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Hi everyone!

I feel awkward introducing myself, but here it goes anywho...

I'm a total dog lover but sadly lost my baby bear this past September. About a week ago, our neighbours randomly showed up on our doorstep with two rats asking if we wanted them. Having read up on them in the past and hearing all of the comparisons to dogs, we went with it. They got the two boys, Blue & Olaf, about 6 months back from a rescue but could no longer keep them. The boys are both about 1.5 old, and absolutely adorable. I have been having some troubles with them though and I'm hoping you guys could help me.

When they came to my fiance and I, there wasn't much going on in the cage except for two igloos. We immediately redecorated, keeping the one igloo and adding a swinging basket which they absolutely adore and are currently snuggled in, climbing ropes, paper they love shredding and dragging into their igloo, and some cardboard toy treats. They always have fresh water and lab blocks available to them, and twice a day I give them a big bowl of fresh fruits, veggies, and herbs which they gladly gobble up.

Olaf is very skittish, and won't come out of his cage until after Blue has been out for some time. He does come up to you at the cage though and is such a sweetheart. Both Olaf and Blue I can pet through the cage without them mistaking my fingers for food.

Blue seems like he wants to be out of the cage 24/7. Anywhere I am, he is right at that spot of the cage sticking his face out. I usually take him out or open the door and he'll come up for pets and such. The downside is that when I try to do this with Olaf, Blue steps all over him and pushes him out of the way. Between that, and Olaf's general hesitation to come out of the cage for free range time means that Olaf gets less time out of the cage and less contact with me and my fiance. I feel really bad about this, and any attempts to take Olaf out for one-on-one time have failed.

My major issue relates to the above. For the past 3 days in a row, Blue has bit me and drawn blood during free range time. The first was in our bedroom right as I was about to put him back in the cage, so I figured I just scared him with the way I picked him up. (Normally I try to wait until they both go back into their cage on their own to end free range time, but I had to go out). With the second incident, I brought their cage to the bathroom and had some toys and hideaways on the floor of the bathroom to keep them entertained. Well, all was going well but about 45 minutes in, Blue ran up my leg (I was just sitting still watching them), bit my finger so I squeaked and then he ran right to my toes and bit down haaard and just kept going at it. Now tonight I had just Blue on my bed. I laid perfectly still and just watched him run around and explore. Next thing I know, he bit my finger and kept trying to attack me. I had just showered, and everything is unscented, so I just can't see why this is happening. As soon as I put him back in his cage he kept trying to get out and come to me again. He still comes when I call him and lets me pet him too.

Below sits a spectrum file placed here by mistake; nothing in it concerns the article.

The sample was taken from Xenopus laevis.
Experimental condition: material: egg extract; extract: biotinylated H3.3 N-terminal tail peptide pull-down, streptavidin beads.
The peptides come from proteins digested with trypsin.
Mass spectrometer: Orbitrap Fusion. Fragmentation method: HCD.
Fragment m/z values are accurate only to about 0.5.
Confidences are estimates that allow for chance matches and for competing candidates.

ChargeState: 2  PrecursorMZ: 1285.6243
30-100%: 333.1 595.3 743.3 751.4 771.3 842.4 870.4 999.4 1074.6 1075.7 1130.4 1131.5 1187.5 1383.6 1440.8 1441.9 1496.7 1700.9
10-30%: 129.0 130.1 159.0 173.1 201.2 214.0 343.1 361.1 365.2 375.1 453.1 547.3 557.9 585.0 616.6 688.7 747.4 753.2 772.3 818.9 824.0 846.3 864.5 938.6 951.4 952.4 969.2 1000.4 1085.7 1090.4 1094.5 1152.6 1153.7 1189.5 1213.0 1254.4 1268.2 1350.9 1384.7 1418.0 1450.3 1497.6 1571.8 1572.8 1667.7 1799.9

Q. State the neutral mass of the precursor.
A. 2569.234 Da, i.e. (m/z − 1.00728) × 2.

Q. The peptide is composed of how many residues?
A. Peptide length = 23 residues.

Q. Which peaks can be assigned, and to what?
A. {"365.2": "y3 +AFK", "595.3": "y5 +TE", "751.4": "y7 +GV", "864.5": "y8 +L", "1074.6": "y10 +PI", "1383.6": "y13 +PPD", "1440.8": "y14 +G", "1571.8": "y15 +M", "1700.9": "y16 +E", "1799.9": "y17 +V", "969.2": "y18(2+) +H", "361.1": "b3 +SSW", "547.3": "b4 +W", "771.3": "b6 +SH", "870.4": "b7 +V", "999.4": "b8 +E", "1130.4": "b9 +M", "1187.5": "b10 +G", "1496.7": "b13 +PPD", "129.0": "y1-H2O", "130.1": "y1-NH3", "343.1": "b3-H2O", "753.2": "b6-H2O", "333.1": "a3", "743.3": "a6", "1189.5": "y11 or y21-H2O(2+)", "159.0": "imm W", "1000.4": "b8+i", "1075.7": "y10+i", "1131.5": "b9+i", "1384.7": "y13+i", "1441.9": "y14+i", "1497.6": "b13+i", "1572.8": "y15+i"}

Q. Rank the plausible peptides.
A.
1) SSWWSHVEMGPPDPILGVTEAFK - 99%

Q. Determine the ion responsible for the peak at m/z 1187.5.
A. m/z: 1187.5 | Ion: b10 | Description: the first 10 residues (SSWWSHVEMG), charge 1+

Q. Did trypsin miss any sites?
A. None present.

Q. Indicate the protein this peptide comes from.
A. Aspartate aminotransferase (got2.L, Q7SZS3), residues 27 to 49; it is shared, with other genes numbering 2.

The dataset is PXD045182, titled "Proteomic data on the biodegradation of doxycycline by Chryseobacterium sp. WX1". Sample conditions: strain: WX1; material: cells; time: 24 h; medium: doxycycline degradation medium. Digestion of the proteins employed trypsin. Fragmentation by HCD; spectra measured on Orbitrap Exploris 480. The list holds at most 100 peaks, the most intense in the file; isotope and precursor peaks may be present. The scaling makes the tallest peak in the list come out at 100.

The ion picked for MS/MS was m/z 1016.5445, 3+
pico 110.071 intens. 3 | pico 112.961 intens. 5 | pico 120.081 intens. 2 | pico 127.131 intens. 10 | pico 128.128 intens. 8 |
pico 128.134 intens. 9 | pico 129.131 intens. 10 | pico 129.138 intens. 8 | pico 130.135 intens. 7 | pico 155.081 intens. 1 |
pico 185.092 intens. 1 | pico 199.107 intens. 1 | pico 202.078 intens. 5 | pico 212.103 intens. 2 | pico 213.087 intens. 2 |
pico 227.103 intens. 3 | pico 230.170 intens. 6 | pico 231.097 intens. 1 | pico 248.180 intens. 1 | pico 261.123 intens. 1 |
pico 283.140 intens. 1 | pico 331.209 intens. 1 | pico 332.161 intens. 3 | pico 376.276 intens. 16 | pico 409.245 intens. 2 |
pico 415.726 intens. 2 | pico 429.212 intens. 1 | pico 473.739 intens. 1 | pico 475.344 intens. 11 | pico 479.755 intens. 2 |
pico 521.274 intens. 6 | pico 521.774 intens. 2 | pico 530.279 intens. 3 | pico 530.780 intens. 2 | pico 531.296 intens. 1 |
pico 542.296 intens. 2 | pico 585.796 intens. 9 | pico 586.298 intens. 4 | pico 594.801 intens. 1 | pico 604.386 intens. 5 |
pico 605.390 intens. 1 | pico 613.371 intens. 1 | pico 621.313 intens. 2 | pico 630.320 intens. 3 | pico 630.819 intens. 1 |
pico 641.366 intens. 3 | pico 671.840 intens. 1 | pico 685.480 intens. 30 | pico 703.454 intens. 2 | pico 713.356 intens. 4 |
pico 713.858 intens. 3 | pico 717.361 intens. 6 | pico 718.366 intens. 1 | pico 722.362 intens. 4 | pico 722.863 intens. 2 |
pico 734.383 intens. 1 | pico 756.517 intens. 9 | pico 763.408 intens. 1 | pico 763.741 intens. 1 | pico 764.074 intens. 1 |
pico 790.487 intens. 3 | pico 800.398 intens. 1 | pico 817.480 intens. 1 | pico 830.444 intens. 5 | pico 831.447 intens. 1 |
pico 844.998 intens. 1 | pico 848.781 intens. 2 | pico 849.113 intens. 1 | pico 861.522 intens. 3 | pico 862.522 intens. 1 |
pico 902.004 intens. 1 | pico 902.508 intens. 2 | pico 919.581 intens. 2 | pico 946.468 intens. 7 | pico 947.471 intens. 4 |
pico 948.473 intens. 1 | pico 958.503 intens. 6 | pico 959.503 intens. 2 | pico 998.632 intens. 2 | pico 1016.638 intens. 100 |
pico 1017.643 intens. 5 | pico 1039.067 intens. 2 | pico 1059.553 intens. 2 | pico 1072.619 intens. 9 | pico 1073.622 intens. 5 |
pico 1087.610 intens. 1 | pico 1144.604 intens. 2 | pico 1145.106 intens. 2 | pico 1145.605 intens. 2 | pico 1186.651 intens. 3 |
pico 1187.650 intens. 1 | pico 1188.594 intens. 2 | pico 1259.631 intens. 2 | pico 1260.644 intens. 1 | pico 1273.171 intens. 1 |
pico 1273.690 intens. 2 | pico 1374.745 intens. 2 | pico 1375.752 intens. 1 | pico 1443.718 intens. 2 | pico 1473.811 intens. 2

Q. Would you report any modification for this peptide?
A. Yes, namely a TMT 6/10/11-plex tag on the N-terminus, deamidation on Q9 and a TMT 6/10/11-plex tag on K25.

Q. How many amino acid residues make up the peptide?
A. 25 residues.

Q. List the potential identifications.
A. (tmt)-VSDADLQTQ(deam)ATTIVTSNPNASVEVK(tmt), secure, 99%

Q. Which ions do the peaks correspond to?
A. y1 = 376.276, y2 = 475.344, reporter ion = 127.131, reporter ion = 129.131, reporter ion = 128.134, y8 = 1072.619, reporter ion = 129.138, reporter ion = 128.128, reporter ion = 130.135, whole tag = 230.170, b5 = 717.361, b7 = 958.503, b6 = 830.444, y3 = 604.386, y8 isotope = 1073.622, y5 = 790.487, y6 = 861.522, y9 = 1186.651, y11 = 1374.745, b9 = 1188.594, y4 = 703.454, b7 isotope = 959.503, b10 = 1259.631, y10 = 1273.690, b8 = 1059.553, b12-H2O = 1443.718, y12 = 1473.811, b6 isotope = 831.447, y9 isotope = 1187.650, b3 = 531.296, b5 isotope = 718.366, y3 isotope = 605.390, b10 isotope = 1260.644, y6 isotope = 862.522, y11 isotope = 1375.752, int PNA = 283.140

Sorry for the long post. I'm a typer D: Any comments or suggestions would be greatly appreciated!
 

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I had a very similar problem with bella. When you first got them, did you leave them along in their cage for at least 48 hours? If not, this could be a factor.
Also, when a rat bites you, it's because they are extremely scared or feel threatened. Try taking Blue out by himself in a closed off room. Put on gloves or mittens and long socks.This way, if he bites you it wont hurt as bad. When he does bite you, make a soft high pitched "Ouch!" this will let him know to be more gentle next time.
I also advise you watch these videos: they will help you in your situation.
https://youtu.be/DreJqKSVMQ4

https://youtu.be/_Dc5XPLxzDkh
 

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I had a very similar problem with bella. When you first got them, did you leave them along in their cage for at least 48 hours? If not, this could be a factor.<br>Also, when a rat bites you, it's because they are extremely scared or feel threatened. Try taking Blue out by himself in a closed off room. Put on gloves or mittens and long socks.This way, if he bites you it wont hurt as bad. When he does bite you, make a soft high pitched "Ouch!" this will let him know to be more gentle next time.<br>I also advise you watch these videos: they will help you in your situation.

https://youtu.be/_Dc5XPLxzDk

https://youtu.be/eNPPW81gcxM